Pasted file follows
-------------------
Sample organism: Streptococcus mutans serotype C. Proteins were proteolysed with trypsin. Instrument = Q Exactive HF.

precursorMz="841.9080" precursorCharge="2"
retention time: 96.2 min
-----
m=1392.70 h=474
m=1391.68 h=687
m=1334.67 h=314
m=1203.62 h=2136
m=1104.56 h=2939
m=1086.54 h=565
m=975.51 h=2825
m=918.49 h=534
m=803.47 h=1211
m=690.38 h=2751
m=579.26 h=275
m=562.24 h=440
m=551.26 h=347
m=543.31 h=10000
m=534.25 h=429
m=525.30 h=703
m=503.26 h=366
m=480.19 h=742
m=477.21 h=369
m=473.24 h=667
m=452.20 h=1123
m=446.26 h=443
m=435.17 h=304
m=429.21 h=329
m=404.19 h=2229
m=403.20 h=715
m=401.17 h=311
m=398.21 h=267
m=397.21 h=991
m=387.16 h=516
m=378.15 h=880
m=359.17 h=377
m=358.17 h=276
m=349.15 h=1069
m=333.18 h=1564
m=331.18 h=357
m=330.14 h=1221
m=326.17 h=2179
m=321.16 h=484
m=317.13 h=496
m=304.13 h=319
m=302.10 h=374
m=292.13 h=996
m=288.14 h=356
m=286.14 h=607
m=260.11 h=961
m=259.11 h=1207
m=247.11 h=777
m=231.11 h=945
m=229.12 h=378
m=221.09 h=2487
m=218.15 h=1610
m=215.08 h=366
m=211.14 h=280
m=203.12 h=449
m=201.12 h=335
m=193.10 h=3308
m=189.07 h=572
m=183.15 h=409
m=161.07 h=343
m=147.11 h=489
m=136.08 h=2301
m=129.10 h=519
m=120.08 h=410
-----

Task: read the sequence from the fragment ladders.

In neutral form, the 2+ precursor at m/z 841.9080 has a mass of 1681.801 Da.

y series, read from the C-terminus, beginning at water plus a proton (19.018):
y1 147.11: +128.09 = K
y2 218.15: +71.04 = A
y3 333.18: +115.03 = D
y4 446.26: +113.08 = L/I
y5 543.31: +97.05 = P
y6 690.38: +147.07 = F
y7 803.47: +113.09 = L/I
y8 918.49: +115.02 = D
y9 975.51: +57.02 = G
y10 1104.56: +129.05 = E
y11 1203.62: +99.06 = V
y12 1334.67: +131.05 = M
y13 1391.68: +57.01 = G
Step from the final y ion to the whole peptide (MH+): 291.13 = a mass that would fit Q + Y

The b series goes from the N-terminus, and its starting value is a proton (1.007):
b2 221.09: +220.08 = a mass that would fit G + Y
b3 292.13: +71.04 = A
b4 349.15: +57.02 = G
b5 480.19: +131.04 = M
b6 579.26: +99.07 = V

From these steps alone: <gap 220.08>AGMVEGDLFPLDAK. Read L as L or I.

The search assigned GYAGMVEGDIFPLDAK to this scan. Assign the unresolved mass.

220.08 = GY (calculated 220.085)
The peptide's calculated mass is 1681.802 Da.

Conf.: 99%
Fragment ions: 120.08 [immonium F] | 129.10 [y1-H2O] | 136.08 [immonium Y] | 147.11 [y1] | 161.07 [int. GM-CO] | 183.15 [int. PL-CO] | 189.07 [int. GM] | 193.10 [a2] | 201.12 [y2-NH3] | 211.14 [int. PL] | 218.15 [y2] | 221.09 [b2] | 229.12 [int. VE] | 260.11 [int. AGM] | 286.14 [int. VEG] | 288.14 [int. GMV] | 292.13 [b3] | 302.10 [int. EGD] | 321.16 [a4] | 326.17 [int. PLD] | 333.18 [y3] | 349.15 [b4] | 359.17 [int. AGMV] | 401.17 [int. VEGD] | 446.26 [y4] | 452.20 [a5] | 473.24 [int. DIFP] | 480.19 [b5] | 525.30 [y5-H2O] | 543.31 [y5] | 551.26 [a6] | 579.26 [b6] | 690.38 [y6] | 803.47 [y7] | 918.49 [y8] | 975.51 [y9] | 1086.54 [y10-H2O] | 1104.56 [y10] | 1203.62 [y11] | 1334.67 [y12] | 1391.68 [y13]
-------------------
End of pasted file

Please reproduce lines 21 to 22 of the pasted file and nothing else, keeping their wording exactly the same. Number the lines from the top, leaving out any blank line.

m=503.26 h=366
m=480.19 h=742